How Mentoring Can Help Indianapolis Youth

Marion County Commission on Youth

marion county commission on youth logoThis article is made possible by a partnership with the Marion County Commission on Youth. Indy with Kids is proud to support the work of MCCOY and help communicate information that is important for the youth of our community.

Written by Jacie Farris

Open Up and Learn: How Mentoring can be Beneficial for Youth

In 2003-2013, Celia was a young child participating in College Mentors for Kids.

“What I remember most about my mentor is that she genuinely cared for me and was interested in me,” said Celia. “I am the oldest child and I have a younger brother, so she definitely took an older sister role for me. She was someone I looked up to and had fun with.”

Celia is now a university senior studying social work. She volunteers with College Mentors for Kids, paying forward the service that was rendered to her as a youth.

Mentorship relationships have shown positive impacts in a number of ways. According to College Mentors for Kids, just over a year ago 62 percent of their third to sixth grade Indiana mentees passed ISTEP in math and 67 percent passed ISTEP in English and language arts.

Additionally, the Indiana Youth Institute shows that a “national study of Big Brothers Big Sisters indicates that youth involved in formal high-quality relationships with adult mentors skip half as many days of school as their peers. They are also 46 percent less likely to initiate drug use, 27 percent less likely to initiate alcohol use and 32 percent less likely to hit someone.”

“Mentoring, at its core, guarantees young people that there is someone who cares about them, assures them they are not alone in dealing with day-to-day challenges, and makes them feel like they matter,” said December LeTexier, Vice President of Statewide Outreach at the Indiana Youth Institute. “Research confirms that quality mentoring relationships have powerful positive effects on young people in a variety of personal, academic and professional situations. Ultimately, mentoring connects a young person to personal growth and development and social and economic opportunity. Yet one in three young people will grow up without this critical asset.”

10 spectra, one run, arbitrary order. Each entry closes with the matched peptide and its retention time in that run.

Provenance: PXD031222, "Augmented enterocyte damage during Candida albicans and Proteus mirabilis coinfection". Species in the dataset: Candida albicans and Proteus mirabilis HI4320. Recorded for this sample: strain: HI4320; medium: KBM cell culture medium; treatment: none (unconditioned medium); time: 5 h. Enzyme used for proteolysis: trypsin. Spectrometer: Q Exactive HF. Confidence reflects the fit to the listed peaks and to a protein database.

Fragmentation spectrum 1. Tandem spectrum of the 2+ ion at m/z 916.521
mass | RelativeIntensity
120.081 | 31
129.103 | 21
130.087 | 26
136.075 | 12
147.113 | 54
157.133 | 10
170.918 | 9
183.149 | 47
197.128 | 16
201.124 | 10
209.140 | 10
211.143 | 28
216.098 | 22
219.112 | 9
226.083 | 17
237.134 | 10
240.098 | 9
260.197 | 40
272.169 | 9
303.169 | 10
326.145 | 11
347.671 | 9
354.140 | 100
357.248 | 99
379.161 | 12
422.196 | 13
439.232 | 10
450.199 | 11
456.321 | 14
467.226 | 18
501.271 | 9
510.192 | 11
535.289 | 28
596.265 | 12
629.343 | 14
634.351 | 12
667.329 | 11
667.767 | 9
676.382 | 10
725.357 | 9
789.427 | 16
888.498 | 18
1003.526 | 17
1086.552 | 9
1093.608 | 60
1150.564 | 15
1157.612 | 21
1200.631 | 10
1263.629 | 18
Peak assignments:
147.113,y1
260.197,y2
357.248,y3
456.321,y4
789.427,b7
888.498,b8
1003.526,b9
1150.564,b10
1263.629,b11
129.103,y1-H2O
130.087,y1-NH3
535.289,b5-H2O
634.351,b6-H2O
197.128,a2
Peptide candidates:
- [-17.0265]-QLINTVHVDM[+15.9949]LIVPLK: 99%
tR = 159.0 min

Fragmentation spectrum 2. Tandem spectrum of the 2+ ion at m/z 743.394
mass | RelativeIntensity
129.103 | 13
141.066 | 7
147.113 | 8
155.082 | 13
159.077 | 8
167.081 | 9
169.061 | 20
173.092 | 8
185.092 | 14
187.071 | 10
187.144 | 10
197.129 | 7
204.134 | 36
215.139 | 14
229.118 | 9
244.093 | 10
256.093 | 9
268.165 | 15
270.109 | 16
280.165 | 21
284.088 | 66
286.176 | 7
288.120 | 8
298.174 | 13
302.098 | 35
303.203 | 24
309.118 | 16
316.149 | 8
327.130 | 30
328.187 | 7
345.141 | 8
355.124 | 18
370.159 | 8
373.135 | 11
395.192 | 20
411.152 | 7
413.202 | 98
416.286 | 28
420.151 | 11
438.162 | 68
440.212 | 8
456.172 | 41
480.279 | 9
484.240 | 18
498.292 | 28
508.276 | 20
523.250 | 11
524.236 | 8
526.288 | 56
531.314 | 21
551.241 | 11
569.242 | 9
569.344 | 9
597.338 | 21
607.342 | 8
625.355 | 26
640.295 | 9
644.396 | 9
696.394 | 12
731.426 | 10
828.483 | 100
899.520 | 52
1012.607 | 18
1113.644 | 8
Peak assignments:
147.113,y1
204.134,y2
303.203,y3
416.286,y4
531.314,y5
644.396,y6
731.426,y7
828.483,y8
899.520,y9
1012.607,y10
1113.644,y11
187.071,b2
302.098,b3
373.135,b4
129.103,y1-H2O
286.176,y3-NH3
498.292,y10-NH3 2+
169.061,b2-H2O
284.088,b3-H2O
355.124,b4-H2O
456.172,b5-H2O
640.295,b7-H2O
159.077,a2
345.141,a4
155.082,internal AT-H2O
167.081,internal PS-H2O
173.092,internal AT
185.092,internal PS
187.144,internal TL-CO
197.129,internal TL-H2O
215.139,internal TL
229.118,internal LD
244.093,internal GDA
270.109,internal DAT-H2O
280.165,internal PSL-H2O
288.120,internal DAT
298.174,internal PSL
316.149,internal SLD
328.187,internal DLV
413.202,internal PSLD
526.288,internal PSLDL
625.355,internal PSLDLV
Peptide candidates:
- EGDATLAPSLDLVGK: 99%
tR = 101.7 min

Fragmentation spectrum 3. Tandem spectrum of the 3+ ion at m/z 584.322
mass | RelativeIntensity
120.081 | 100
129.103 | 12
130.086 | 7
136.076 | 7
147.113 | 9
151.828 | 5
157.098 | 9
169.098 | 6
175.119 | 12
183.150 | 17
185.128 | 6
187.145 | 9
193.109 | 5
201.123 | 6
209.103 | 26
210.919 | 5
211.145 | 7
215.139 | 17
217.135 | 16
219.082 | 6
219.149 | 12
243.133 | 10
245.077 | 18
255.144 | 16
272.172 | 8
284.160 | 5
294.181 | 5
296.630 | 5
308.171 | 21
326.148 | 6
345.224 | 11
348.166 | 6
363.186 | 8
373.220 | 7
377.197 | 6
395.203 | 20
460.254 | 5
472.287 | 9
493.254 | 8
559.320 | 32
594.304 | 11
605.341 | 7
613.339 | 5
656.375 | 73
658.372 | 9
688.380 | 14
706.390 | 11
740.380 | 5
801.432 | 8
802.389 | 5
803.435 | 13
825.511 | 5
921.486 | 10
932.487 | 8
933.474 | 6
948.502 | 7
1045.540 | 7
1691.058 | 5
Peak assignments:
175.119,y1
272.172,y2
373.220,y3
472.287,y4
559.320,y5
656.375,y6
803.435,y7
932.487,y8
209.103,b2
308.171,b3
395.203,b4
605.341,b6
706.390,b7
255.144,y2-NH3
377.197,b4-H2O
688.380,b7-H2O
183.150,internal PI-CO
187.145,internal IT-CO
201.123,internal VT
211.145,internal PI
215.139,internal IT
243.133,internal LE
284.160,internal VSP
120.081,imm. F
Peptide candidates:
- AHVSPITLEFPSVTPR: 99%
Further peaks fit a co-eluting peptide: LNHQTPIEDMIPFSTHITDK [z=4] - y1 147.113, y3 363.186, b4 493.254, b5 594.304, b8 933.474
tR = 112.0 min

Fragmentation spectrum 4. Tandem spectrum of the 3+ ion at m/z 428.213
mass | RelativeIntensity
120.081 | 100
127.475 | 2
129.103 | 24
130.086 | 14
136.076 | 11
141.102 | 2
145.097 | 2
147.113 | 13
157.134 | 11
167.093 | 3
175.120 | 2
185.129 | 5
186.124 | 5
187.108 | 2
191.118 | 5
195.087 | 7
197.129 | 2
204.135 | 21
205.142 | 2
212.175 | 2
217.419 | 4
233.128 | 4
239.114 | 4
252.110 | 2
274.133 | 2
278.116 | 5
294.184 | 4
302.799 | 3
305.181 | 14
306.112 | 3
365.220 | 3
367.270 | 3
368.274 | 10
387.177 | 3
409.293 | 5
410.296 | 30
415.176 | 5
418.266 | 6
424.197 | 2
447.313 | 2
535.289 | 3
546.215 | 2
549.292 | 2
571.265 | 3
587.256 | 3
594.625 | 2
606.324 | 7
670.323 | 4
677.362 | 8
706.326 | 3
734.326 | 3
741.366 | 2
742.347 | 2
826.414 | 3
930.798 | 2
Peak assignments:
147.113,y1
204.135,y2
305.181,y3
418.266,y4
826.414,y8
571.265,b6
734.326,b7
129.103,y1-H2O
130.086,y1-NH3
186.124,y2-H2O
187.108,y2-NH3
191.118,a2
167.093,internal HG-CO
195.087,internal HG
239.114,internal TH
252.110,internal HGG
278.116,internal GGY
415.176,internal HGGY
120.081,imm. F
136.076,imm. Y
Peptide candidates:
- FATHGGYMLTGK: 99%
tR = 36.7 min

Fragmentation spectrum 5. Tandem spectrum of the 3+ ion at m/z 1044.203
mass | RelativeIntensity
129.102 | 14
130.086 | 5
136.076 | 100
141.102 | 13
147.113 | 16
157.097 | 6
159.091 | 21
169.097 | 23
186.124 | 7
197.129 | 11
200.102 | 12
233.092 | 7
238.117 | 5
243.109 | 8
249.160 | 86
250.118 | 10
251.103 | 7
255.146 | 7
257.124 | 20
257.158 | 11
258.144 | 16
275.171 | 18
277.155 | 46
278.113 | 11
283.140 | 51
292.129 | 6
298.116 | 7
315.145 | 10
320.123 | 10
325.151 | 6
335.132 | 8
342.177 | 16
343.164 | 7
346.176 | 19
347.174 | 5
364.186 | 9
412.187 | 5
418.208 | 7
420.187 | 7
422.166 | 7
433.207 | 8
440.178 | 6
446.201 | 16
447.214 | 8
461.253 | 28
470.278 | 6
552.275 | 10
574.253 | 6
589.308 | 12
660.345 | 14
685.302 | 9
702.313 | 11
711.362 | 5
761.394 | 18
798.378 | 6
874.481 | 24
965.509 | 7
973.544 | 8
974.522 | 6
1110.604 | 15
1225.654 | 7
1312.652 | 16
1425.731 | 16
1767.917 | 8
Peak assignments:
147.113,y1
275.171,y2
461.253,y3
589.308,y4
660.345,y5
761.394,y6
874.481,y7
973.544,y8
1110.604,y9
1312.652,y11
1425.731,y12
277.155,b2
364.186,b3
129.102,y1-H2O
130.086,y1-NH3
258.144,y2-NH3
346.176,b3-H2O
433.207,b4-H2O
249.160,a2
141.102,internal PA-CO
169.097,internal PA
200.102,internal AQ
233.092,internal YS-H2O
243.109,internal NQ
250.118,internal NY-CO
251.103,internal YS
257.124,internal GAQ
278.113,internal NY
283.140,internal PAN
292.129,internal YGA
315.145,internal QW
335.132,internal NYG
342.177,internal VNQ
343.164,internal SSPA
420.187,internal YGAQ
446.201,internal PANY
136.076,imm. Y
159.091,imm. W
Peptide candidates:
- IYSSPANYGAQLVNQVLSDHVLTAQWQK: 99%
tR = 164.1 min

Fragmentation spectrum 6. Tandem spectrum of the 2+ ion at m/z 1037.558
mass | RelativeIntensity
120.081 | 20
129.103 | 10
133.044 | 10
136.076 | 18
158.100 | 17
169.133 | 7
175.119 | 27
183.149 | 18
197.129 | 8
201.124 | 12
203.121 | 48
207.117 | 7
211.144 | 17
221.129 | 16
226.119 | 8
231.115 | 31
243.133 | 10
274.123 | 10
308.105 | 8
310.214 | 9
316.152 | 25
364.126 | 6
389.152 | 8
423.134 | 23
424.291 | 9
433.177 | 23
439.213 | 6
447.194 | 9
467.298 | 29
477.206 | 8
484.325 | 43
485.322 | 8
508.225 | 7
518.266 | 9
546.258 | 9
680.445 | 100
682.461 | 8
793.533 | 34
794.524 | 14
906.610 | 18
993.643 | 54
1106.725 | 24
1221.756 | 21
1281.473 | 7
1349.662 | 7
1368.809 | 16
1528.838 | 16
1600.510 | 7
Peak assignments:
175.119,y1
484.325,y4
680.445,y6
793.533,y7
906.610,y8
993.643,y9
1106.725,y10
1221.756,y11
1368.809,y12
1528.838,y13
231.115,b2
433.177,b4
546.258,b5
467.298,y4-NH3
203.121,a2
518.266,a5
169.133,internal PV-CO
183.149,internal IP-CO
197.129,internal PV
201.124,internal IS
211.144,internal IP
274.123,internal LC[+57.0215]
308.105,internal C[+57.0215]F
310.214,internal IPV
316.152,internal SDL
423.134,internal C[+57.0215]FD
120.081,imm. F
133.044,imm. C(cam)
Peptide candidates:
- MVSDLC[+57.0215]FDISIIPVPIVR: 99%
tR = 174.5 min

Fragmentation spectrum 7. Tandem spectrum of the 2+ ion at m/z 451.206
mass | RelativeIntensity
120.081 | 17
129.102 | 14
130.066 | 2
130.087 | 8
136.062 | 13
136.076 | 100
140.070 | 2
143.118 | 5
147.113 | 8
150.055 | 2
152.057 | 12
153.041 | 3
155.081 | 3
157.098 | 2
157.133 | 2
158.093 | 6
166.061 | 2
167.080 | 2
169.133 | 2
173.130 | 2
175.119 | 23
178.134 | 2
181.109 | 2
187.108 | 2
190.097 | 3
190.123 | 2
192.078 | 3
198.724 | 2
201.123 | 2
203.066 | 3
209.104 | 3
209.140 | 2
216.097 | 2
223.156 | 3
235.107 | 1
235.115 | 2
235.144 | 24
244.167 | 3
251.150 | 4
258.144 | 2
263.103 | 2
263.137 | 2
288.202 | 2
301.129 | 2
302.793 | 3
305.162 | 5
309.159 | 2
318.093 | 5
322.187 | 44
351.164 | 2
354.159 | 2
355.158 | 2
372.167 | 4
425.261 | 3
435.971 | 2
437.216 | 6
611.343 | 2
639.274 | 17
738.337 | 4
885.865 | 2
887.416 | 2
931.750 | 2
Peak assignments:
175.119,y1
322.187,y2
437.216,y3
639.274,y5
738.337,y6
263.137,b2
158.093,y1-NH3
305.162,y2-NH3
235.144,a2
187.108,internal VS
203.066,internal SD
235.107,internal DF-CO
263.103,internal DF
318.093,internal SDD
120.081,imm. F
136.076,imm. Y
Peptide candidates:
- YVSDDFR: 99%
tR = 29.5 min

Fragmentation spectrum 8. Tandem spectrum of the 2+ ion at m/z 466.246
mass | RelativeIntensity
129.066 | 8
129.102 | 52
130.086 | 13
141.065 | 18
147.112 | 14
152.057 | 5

LeTexier added, “The impact of mentoring extends beyond the classroom by addressing the needs of the whole child and helping the mentee grow into a well-rounded individual.”

“The goal is not to change who a mentee is,” said Stephanie Kohls, College Mentor’s for Kids’ Regional Director of Development and Community Engagement, “but to provide them with a mentor who inspires them to reach their full potential and realize new experiences for them that they may not have known before the mentor/mentee relationship.”

While the mentee is set up to succeed, the mentorship relationship can also be beneficial for the adult mentor.

“College students who participate in leadership and mentoring programs show particularly strong positive outcomes, going on to heightened career success and evidencing a significantly increased commitment to community service in their adult years,” said Kohls.

“Mentoring is important because it allows the person doing the mentoring to give back to the community in a special way,” said Bryant Marion, After School Program Leader Team Lead for Boys Scouts of America. “It also allows the mentee to receive guidance from an outside resource. This opens doors for them with future possibilities.”

According to LeTexier, caring mentors are in high demand, as there are several central Indiana organizations that have children waitlisted until such adults can be found.

Aside from Boy Scouts of America, the Indiana Youth Institute’s Indiana Mentoring Partnership, and College Mentors for Kids, other programs around the Indianapolis region feature mentoring components. Some of the programs suggested by Kohls include to following:

How can parents and guardians find out if a mentoring is right for their children?

Kohls reminded families to use their children’s schools as resources. She said, “By speaking with a counselor, teacher or principal, an organization or resource for the child can be properly identified so that the child is able to gain the support needed.”

Marion said youth will make the most successful mentees when they are “willing to open up and learn from their mentor.”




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